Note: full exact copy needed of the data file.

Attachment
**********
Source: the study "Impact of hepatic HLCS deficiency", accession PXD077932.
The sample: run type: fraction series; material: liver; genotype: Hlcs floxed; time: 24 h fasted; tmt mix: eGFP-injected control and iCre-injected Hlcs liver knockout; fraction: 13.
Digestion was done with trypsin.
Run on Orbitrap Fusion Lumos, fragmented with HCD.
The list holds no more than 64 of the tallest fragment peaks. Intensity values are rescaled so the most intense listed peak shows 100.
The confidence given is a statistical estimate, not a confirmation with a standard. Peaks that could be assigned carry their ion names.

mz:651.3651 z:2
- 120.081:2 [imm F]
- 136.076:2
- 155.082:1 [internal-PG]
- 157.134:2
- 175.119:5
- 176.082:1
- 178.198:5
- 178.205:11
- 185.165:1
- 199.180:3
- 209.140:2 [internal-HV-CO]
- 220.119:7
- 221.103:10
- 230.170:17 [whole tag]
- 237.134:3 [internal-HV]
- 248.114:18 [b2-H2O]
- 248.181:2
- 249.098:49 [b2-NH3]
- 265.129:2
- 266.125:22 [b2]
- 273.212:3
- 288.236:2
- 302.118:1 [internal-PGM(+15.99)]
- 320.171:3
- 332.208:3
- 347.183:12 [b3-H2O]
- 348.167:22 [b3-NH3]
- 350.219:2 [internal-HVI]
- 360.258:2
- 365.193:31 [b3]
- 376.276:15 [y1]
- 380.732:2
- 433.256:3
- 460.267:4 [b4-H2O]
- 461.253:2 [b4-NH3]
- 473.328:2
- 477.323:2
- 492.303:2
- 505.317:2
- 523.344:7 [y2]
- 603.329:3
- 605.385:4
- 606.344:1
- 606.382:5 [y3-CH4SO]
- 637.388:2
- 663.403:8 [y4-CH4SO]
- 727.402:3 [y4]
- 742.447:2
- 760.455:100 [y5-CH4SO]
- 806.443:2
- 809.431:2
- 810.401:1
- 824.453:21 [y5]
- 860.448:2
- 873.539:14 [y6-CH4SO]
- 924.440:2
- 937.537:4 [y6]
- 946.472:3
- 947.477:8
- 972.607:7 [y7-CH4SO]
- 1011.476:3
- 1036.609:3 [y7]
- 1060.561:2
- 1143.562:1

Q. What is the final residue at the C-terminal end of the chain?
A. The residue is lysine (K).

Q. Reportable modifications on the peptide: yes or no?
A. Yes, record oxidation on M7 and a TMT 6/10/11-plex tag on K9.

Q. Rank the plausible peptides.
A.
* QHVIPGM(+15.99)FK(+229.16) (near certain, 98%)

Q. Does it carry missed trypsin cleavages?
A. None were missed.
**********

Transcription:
Source: the study "Impact of hepatic HLCS deficiency", accession PXD077932.
The sample: run type: fraction series; material: liver; genotype: Hlcs floxed; time: 24 h fasted; tmt mix: eGFP-injected control and iCre-injected Hlcs liver knockout; fraction: 13.
Digestion was done with trypsin.
Run on Orbitrap Fusion Lumos, fragmented with HCD.
The list holds no more than 64 of the tallest fragment peaks. Intensity values are rescaled so the most intense listed peak shows 100.
The confidence given is a statistical estimate, not a confirmation with a standard. Peaks that could be assigned carry their ion names.

mz:651.3651 z:2
- 120.081:2 [imm F]
- 136.076:2
- 155.082:1 [internal-PG]
- 157.134:2
- 175.119:5
- 176.082:1
- 178.198:5
- 178.205:11
- 185.165:1
- 199.180:3
- 209.140:2 [internal-HV-CO]
- 220.119:7
- 221.103:10
- 230.170:17 [whole tag]
- 237.134:3 [internal-HV]
- 248.114:18 [b2-H2O]
- 248.181:2
- 249.098:49 [b2-NH3]
- 265.129:2
- 266.125:22 [b2]
- 273.212:3
- 288.236:2
- 302.118:1 [internal-PGM(+15.99)]
- 320.171:3
- 332.208:3
- 347.183:12 [b3-H2O]
- 348.167:22 [b3-NH3]
- 350.219:2 [internal-HVI]
- 360.258:2
- 365.193:31 [b3]
- 376.276:15 [y1]
- 380.732:2
- 433.256:3
- 460.267:4 [b4-H2O]
- 461.253:2 [b4-NH3]
- 473.328:2
- 477.323:2
- 492.303:2
- 505.317:2
- 523.344:7 [y2]
- 603.329:3
- 605.385:4
- 606.344:1
- 606.382:5 [y3-CH4SO]
- 637.388:2
- 663.403:8 [y4-CH4SO]
- 727.402:3 [y4]
- 742.447:2
- 760.455:100 [y5-CH4SO]
- 806.443:2
- 809.431:2
- 810.401:1
- 824.453:21 [y5]
- 860.448:2
- 873.539:14 [y6-CH4SO]
- 924.440:2
- 937.537:4 [y6]
- 946.472:3
- 947.477:8
- 972.607:7 [y7-CH4SO]
- 1011.476:3
- 1036.609:3 [y7]
- 1060.561:2
- 1143.562:1

Q. What is the final residue at the C-terminal end of the chain?
A. The residue is lysine (K).

Q. Reportable modifications on the peptide: yes or no?
A. Yes, record oxidation on M7 and a TMT 6/10/11-plex tag on K9.

Q. Rank the plausible peptides.
A.
* QHVIPGM(+15.99)FK(+229.16) (near certain, 98%)

Q. Does it carry missed trypsin cleavages?
A. None were missed.